Horror is not the pervue of only men. While women might be seem squeamish and reluctant to the more gory types of horror, that doesn’t mean they don’t enjoy reading, or writing it. Even at the beginning of the horror genre, women was reading and writing stories to thrill. Manga has lots of works written by women for women. Here are three of the most well-known in English.

Matsui Akino has been creating manga since the late 1980s, though her longest and best known works are from the 1990s. Her work ranges from fantasy, to horror and mystery genres, and have been adapted into both anime and live action drama. She was introduced to US audiences with her horror title Pet Shop of Horrors. The series was published by Tokyopop in the early 2000s. Her blend of hot guys and “comeuppance theater” horror gained her a following, which lead to other of her works to be licensed; Kamen Tantei (mystery), Genju no Seiza (fantasy), and the sequel to Pet Shop of Horrors, Pet Shop of Horrors: Tokyo (Shin Pet Shop of Horrors). Her first long series, Reikan Shouhou Kabushikigaisha (The Psychic Business Corporation), is much more of a straight horror series. It follows Tokiwa Kanenari, a man who deals with the spirit world. One interesting thing about Akino’s titles is that they happen all in the same world, and often cross over into each other. Characters from both Genju no Seiza and Reikan have appeared in Pet Shop of Horrors. Though her work didn’t seem to sell well after the first Pet Shop of Horrors, it would be cool to see more of her work, especially Reikan. After getting a taste in PSoH:T, I really want to read that one now. Perhaps J-Manga can arrange it.

Chika Shiomi’s career in manga began in 1993 where she started writing short stories for Akita Shoten’s Mystery Bonita magazine. She has an amazing talent for creating horror tales that feature strong female protagonists, and her work has been licensed by several US publishers. Her first title licensed in the US was Night of the Beasts by Go! Comi. Viz Media got both Yurara and Rasetsu, Yurara‘s sequel. CMX picked up her first series, Canon, while Aurora got her then-newest series, Ragtonia, only to release one volume. Most of her titles involve both horror and romance, but the way she combines the two makes it so both girls and guys can enjoy the story. Titles still unlicensed by her that I would like to see are an early series from 2000, B-Eyes, another horror romance, and Yukarism, a recent historical romantic comedy.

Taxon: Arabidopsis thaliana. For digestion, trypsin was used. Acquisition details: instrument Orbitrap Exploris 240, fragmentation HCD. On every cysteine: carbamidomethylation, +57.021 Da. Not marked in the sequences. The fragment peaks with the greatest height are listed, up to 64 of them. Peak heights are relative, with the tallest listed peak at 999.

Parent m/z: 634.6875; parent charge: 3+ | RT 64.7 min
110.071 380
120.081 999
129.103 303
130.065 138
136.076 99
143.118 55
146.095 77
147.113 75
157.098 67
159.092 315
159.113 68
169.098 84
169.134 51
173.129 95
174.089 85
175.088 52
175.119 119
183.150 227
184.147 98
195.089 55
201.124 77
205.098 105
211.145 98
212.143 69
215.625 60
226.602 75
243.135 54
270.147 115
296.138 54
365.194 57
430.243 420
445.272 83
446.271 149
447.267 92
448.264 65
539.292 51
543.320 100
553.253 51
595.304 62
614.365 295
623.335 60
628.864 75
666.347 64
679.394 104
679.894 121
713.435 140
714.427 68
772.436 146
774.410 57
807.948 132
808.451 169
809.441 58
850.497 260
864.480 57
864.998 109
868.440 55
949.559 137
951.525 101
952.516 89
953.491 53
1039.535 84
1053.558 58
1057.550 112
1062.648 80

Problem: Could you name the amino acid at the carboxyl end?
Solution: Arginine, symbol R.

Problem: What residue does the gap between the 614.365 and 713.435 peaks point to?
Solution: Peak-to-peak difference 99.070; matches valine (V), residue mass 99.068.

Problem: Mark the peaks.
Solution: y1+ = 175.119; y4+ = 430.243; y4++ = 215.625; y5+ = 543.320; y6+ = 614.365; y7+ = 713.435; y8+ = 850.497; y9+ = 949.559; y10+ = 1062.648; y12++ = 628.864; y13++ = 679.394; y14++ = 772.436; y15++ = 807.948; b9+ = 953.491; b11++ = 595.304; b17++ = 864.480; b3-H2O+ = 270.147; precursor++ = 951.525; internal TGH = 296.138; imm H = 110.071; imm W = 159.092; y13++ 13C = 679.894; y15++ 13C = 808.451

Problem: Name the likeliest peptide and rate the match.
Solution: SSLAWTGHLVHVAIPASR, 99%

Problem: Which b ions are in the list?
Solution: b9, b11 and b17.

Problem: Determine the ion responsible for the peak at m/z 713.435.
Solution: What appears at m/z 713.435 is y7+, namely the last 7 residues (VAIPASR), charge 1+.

The best-known female horror mangaka in the US is perhaps Kaori Yuki. She became a professional manga artist in 1987. She debuted in the US with her 20 volume opus Angel Sanctuary. Her series Godchild, was one of the debut titles of Viz Media’s Shojo Beat, who has also published all of her titles in the US. She tends to favor gothic horror, with stories that have tragic themes. Her leads are usually bishonen. Many of her stories are centered around different mythologies. Angel Sanctuary takes on Christian mythology. Fairy Cube deals with Celtic mythology and the Seelie, and The Earl Cain Saga and Godchild takes on western fairy tales. Her most recent license, Grand Guignol Orchestra takes on the recent phenomena of zombies. Her work can invoke strong feelings in people, and one either loves her or hates her work. She has several titles still unlicensed which I’d love to see such as Blood Hound, a 1 volume series about a girl investigating a group of vampires that work in a host club. This title was made into a live-action TV series. Ludwig Revolution is a 4 volume series that is a more direct take on fairy tales as the Prince Ludwig must search the princess’ of fairy tales to find himself a bride.

Who’s your favorite female horror mangaka?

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  • [...] And speaking of this month’s Manga Movable Feast, don’t forget to stop by Manga Xanadu to check out Lori’s daily recaps, as well as her own contributions, which include essays on manga ghost-busters and female manga-ka who write horror stories. [...]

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